Health, Science and Environment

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STEVE INSKEEP, HOST:

There's the problem of drug abuse.

RACHEL MARTIN, HOST:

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STEVE INSKEEP, HOST:

Copyright 2018 NPR. To see more, visit http://www.npr.org/.

STEVE INSKEEP, HOST:

And let's follow up on a warning about U.S. security. Former CIA Director Jim Woolsey laid it out yesterday on this program talking of one way that North Korea could use a nuclear device.

(SOUNDBITE OF ARCHIVED BROADCAST)

From the front door of the glass-walled gift shop at the Alnwick Garden in the far northeast of England, the scene looks innocent enough. A sapphire green English lawn slopes gently downward, toward traditional, ornamental gardens of rose and bamboo. Across the small valley, water cascades down a terraced fountain.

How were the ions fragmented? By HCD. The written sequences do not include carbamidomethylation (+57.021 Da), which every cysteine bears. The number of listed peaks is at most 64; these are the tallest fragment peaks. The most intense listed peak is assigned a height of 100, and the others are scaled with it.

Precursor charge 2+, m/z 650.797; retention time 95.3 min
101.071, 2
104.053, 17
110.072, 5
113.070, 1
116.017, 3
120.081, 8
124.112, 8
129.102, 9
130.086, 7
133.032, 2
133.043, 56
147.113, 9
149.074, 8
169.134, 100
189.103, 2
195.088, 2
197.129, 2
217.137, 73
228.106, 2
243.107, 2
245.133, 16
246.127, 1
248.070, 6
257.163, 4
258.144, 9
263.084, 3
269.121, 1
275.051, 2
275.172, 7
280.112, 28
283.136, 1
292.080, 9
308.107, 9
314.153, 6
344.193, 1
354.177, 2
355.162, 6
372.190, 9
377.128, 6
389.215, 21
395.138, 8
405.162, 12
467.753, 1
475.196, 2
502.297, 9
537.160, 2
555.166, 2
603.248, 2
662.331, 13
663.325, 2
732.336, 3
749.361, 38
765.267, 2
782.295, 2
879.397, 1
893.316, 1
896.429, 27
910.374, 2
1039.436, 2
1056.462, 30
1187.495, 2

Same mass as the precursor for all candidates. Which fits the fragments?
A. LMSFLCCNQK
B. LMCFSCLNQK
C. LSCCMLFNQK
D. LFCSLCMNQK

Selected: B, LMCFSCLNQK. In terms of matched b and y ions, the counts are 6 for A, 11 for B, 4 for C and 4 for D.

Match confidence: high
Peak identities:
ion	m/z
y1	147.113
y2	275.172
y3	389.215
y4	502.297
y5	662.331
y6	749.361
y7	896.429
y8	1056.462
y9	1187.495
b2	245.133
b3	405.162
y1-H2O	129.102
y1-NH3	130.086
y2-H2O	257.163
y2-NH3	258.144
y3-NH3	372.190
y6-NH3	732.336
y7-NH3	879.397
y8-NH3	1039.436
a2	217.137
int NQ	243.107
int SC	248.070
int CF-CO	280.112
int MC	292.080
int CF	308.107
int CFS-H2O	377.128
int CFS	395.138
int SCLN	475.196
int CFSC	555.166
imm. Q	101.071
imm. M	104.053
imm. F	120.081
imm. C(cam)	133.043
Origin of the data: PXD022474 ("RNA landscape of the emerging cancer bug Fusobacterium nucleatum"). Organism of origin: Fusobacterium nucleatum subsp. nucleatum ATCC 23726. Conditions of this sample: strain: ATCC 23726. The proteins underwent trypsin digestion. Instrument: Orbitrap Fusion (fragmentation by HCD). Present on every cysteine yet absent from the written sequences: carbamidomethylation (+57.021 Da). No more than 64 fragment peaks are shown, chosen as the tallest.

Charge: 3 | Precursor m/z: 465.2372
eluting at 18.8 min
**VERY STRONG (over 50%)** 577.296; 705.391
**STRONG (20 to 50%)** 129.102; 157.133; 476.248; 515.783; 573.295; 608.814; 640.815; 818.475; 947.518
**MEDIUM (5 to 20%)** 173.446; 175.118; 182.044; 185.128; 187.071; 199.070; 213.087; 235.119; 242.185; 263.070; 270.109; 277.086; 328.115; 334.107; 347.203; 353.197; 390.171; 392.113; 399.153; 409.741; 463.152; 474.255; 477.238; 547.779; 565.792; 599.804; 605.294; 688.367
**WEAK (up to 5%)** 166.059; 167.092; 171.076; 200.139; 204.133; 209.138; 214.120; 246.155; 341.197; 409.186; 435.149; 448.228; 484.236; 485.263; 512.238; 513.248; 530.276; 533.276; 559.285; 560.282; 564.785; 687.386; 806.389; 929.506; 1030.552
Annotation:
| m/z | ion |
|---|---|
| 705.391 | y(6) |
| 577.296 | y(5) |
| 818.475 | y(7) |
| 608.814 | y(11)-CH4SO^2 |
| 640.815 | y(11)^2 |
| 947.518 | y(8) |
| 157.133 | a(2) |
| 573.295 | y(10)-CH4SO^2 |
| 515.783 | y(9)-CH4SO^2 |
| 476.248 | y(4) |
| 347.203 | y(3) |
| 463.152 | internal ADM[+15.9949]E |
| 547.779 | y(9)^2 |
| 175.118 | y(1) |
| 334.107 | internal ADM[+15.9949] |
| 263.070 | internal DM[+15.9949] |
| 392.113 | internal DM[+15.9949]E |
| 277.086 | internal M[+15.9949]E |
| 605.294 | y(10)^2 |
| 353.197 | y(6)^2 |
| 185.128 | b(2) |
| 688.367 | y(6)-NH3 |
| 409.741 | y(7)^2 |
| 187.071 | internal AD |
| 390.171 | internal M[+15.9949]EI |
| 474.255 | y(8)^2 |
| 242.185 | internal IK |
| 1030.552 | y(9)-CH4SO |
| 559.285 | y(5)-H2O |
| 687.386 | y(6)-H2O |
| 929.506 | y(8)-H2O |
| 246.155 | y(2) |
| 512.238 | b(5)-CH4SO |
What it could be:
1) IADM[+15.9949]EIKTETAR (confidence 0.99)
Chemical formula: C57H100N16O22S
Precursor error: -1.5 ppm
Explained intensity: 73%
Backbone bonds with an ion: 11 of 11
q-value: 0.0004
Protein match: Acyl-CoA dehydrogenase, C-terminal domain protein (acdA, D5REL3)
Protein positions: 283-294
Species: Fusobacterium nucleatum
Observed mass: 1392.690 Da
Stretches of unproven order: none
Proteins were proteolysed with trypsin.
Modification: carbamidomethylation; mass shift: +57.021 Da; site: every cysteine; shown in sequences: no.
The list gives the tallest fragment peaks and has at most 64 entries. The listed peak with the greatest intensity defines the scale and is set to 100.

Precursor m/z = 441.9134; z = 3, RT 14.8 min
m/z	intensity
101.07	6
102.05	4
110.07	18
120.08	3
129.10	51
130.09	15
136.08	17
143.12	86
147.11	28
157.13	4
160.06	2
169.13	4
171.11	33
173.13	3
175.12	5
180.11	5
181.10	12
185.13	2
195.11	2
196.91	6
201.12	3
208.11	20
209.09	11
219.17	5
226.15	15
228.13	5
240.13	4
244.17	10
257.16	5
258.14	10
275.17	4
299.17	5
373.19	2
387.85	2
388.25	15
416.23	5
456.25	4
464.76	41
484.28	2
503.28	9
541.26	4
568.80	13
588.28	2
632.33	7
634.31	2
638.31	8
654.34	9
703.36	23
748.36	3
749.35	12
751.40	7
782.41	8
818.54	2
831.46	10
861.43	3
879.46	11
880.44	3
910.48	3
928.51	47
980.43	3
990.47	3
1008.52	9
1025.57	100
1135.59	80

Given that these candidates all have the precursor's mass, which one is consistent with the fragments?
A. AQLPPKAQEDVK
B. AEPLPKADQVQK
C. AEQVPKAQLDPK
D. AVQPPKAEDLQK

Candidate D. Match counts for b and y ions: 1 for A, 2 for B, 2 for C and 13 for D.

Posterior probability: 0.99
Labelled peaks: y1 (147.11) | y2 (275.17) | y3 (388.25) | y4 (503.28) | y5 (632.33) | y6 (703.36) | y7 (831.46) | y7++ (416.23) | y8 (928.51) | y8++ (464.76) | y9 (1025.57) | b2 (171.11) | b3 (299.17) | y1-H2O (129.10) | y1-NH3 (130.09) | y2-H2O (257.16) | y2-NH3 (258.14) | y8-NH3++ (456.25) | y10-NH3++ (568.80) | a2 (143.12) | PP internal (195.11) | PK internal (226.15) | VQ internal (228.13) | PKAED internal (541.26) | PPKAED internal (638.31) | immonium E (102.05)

But a hundred or so plantings kept behind bars in this castle's garden are more menacing — and have much to tell visitors about poison and the evolutionary roots of medicine.

NASA's Cassini spacecraft re-established contact with ground controllers shortly before 3 a.m. ET after passing through the gap between Saturn and the planet's rings. NASA says the probe is now beaming back data gathered during the "dive."

Cassini was out of contact as it began its journey into the gap because the spacecraft's dish antenna was used as a shield to protect it from possible damage from ring particles. The antenna had been oriented away from Earth. Cassini was out of contact for about 22 hours.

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